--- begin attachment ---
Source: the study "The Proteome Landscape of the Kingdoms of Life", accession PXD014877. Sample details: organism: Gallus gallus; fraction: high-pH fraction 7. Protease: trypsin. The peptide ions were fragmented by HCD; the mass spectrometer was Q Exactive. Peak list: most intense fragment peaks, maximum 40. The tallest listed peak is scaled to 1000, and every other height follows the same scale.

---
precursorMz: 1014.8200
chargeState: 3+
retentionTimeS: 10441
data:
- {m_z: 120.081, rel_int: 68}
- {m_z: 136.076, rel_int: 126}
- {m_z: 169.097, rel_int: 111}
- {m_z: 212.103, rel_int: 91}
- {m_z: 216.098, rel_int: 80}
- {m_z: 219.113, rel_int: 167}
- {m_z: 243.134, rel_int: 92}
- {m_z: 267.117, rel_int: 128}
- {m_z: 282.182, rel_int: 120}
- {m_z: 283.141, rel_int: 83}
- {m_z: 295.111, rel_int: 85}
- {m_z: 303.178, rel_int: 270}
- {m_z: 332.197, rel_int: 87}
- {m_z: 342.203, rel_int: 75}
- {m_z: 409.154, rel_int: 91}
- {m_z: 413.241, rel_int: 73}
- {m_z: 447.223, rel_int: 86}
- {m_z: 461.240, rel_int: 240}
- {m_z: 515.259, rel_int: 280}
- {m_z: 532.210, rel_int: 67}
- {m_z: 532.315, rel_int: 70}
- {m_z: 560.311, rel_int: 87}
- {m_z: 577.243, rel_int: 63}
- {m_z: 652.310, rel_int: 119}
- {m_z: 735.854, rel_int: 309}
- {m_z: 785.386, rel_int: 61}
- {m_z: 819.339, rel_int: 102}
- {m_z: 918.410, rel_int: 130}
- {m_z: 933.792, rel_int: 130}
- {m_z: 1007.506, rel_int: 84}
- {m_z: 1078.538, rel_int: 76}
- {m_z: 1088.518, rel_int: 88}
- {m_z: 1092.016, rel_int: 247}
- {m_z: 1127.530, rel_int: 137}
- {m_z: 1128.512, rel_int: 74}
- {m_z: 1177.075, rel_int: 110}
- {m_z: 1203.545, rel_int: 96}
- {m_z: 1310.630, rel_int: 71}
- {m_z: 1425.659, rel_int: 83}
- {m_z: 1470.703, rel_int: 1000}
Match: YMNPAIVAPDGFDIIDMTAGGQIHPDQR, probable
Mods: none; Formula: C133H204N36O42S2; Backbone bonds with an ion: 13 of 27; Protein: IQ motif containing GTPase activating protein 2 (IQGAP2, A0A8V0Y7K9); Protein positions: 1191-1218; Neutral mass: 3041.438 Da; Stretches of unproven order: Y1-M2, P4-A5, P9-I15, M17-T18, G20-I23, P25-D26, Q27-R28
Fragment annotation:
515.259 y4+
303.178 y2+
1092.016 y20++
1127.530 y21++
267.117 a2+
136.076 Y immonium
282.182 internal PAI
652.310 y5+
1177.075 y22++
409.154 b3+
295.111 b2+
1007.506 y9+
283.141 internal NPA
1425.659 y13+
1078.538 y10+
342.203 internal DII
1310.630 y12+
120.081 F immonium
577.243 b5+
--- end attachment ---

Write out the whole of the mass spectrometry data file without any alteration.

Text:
Source: the study "The Proteome Landscape of the Kingdoms of Life", accession PXD014877. Sample details: organism: Gallus gallus; fraction: high-pH fraction 7. Protease: trypsin. The peptide ions were fragmented by HCD; the mass spectrometer was Q Exactive. Peak list: most intense fragment peaks, maximum 40. The tallest listed peak is scaled to 1000, and every other height follows the same scale.

---
precursorMz: 1014.8200
chargeState: 3+
retentionTimeS: 10441
data:
- {m_z: 120.081, rel_int: 68}
- {m_z: 136.076, rel_int: 126}
- {m_z: 169.097, rel_int: 111}
- {m_z: 212.103, rel_int: 91}
- {m_z: 216.098, rel_int: 80}
- {m_z: 219.113, rel_int: 167}
- {m_z: 243.134, rel_int: 92}
- {m_z: 267.117, rel_int: 128}
- {m_z: 282.182, rel_int: 120}
- {m_z: 283.141, rel_int: 83}
- {m_z: 295.111, rel_int: 85}
- {m_z: 303.178, rel_int: 270}
- {m_z: 332.197, rel_int: 87}
- {m_z: 342.203, rel_int: 75}
- {m_z: 409.154, rel_int: 91}
- {m_z: 413.241, rel_int: 73}
- {m_z: 447.223, rel_int: 86}
- {m_z: 461.240, rel_int: 240}
- {m_z: 515.259, rel_int: 280}
- {m_z: 532.210, rel_int: 67}
- {m_z: 532.315, rel_int: 70}
- {m_z: 560.311, rel_int: 87}
- {m_z: 577.243, rel_int: 63}
- {m_z: 652.310, rel_int: 119}
- {m_z: 735.854, rel_int: 309}
- {m_z: 785.386, rel_int: 61}
- {m_z: 819.339, rel_int: 102}
- {m_z: 918.410, rel_int: 130}
- {m_z: 933.792, rel_int: 130}
- {m_z: 1007.506, rel_int: 84}
- {m_z: 1078.538, rel_int: 76}
- {m_z: 1088.518, rel_int: 88}
- {m_z: 1092.016, rel_int: 247}
- {m_z: 1127.530, rel_int: 137}
- {m_z: 1128.512, rel_int: 74}
- {m_z: 1177.075, rel_int: 110}
- {m_z: 1203.545, rel_int: 96}
- {m_z: 1310.630, rel_int: 71}
- {m_z: 1425.659, rel_int: 83}
- {m_z: 1470.703, rel_int: 1000}
Match: YMNPAIVAPDGFDIIDMTAGGQIHPDQR, probable
Mods: none; Formula: C133H204N36O42S2; Backbone bonds with an ion: 13 of 27; Protein: IQ motif containing GTPase activating protein 2 (IQGAP2, A0A8V0Y7K9); Protein positions: 1191-1218; Neutral mass: 3041.438 Da; Stretches of unproven order: Y1-M2, P4-A5, P9-I15, M17-T18, G20-I23, P25-D26, Q27-R28
Fragment annotation:
515.259 y4+
303.178 y2+
1092.016 y20++
1127.530 y21++
267.117 a2+
136.076 Y immonium
282.182 internal PAI
652.310 y5+
1177.075 y22++
409.154 b3+
295.111 b2+
1007.506 y9+
283.141 internal NPA
1425.659 y13+
1078.538 y10+
342.203 internal DII
1310.630 y12+
120.081 F immonium
577.243 b5+